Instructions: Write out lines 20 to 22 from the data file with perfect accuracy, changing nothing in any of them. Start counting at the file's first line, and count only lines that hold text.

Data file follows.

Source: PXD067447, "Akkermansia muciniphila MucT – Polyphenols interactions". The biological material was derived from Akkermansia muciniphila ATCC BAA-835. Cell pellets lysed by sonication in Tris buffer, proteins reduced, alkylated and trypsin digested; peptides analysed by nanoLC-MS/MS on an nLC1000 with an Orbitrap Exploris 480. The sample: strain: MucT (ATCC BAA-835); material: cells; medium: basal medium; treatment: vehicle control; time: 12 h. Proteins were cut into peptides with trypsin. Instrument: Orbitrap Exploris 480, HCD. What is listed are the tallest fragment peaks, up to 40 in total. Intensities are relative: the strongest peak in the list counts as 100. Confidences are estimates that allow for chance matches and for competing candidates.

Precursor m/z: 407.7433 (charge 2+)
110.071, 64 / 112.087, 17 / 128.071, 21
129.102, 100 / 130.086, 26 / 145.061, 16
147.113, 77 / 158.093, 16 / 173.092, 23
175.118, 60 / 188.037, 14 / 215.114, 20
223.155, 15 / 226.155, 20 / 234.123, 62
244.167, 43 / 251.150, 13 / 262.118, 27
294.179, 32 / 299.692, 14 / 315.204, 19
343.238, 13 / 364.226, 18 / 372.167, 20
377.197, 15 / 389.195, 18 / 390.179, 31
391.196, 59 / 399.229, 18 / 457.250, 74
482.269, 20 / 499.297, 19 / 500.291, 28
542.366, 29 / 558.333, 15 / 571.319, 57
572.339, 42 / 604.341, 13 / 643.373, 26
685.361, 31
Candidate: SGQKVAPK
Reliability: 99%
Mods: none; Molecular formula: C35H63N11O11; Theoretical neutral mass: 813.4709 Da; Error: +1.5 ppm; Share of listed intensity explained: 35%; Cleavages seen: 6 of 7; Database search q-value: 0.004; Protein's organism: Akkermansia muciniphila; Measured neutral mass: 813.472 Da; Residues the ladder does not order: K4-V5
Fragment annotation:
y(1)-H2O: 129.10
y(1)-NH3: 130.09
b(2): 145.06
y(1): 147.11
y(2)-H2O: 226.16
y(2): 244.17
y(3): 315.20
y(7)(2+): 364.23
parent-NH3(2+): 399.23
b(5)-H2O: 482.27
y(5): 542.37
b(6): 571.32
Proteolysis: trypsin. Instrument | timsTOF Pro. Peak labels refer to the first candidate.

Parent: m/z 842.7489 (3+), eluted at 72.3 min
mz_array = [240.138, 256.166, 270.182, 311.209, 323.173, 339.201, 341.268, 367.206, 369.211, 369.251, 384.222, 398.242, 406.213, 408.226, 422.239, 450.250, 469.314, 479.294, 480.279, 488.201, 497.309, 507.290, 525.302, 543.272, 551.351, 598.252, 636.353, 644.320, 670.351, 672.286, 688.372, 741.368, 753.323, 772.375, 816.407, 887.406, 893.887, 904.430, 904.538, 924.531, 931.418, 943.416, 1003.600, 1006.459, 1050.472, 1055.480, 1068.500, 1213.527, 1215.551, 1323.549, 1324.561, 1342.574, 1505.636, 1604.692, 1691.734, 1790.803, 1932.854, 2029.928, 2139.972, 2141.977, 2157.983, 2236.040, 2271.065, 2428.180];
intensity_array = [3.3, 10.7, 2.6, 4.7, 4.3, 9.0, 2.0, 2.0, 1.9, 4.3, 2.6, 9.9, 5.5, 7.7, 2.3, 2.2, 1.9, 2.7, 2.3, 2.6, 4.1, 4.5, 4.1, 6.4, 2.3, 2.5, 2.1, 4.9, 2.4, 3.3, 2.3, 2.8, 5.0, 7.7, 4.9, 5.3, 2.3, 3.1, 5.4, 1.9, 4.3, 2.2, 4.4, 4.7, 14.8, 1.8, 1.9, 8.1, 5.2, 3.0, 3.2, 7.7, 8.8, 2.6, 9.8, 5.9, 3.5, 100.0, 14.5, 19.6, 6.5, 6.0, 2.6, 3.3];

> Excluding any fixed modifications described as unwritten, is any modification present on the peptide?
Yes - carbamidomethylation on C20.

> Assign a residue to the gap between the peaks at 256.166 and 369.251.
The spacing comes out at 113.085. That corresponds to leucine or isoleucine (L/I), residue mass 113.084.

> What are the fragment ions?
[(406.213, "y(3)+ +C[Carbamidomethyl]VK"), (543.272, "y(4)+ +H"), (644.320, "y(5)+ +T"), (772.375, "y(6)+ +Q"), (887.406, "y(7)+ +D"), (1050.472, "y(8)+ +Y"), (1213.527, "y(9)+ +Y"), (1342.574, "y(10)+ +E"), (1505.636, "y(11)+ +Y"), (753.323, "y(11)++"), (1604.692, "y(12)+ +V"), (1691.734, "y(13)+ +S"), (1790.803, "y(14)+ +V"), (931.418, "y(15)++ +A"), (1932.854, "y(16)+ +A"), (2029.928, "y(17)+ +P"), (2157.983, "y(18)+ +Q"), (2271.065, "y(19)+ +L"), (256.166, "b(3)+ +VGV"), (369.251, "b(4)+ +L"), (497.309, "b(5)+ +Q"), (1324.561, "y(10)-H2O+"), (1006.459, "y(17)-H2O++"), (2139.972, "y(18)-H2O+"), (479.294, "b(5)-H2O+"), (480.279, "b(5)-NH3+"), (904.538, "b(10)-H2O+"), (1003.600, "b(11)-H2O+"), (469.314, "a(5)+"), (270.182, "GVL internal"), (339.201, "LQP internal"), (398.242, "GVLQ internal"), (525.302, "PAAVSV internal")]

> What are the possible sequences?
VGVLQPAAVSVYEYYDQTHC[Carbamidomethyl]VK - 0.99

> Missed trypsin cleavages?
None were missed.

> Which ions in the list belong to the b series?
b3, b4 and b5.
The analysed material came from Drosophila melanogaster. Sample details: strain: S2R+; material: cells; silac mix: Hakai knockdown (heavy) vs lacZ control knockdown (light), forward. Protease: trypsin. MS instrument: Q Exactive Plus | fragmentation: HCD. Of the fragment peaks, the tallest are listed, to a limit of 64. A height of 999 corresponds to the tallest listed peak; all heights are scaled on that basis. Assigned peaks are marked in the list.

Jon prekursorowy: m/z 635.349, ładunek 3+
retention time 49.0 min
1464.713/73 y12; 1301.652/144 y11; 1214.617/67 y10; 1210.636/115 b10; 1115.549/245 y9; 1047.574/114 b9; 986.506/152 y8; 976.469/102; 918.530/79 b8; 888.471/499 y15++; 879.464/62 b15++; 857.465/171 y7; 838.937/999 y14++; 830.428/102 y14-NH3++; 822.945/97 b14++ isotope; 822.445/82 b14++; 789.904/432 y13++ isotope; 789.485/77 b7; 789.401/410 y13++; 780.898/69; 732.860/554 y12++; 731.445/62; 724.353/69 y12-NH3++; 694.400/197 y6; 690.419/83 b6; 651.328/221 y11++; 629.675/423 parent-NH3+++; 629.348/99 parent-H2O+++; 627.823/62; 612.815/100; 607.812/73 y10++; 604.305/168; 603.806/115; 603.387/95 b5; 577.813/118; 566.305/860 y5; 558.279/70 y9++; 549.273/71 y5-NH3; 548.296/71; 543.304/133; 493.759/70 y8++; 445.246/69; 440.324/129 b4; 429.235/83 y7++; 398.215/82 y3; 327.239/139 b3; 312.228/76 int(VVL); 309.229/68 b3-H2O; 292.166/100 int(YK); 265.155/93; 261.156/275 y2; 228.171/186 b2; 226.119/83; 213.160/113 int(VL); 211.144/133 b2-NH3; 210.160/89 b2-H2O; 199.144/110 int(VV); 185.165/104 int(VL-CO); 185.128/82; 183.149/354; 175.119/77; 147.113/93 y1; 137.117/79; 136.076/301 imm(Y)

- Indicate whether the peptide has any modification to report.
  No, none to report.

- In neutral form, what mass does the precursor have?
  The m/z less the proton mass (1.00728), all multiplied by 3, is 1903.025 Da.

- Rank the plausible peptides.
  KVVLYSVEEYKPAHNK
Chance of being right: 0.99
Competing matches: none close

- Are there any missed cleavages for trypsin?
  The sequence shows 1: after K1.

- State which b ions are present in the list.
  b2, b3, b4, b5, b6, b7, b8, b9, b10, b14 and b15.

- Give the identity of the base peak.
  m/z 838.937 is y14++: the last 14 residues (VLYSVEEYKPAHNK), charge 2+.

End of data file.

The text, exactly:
Fragment annotation:
y(1)-H2O: 129.10
y(1)-NH3: 130.09